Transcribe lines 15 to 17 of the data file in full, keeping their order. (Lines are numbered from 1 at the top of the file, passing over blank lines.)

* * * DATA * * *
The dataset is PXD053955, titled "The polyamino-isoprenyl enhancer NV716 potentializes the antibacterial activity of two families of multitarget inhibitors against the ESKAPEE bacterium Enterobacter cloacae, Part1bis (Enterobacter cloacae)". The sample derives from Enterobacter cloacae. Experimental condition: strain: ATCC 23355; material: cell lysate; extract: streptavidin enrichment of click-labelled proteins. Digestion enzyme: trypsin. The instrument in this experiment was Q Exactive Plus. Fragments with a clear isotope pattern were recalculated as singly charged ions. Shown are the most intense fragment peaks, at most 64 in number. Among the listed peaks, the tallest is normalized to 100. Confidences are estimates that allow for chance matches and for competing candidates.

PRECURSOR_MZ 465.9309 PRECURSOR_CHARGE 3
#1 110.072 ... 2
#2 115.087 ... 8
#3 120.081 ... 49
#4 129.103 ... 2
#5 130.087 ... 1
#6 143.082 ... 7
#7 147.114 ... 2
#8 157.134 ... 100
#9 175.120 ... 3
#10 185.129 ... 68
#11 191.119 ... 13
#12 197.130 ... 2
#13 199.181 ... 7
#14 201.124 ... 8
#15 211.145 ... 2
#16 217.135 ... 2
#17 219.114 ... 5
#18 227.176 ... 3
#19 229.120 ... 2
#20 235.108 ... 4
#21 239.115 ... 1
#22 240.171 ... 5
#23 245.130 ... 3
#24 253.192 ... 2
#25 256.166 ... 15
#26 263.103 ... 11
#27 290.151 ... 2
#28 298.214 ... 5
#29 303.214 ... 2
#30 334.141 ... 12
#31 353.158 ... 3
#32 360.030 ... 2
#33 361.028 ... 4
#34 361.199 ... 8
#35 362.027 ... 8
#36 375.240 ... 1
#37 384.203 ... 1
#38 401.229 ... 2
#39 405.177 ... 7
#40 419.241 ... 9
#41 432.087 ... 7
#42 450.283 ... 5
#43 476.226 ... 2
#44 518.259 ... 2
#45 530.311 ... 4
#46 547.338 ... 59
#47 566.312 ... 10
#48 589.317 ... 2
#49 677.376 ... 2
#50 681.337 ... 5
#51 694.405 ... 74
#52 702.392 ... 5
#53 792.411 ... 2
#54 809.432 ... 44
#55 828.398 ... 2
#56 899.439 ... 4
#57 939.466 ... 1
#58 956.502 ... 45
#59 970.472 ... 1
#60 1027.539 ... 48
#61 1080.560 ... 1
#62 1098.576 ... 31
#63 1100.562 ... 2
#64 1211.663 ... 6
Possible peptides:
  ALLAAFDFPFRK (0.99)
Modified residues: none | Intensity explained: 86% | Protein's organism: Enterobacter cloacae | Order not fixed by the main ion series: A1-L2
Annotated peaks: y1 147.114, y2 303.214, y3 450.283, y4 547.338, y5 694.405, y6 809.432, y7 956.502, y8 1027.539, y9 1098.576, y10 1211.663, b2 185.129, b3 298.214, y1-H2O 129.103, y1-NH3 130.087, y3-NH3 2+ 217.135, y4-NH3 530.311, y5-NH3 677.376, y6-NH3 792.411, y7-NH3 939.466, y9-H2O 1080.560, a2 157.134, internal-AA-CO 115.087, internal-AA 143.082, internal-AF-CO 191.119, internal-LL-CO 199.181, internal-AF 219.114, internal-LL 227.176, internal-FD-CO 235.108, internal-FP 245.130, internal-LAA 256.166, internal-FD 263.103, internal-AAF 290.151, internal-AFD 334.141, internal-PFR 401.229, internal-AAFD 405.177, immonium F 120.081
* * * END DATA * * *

#13 199.181 ... 7
#14 201.124 ... 8
#15 211.145 ... 2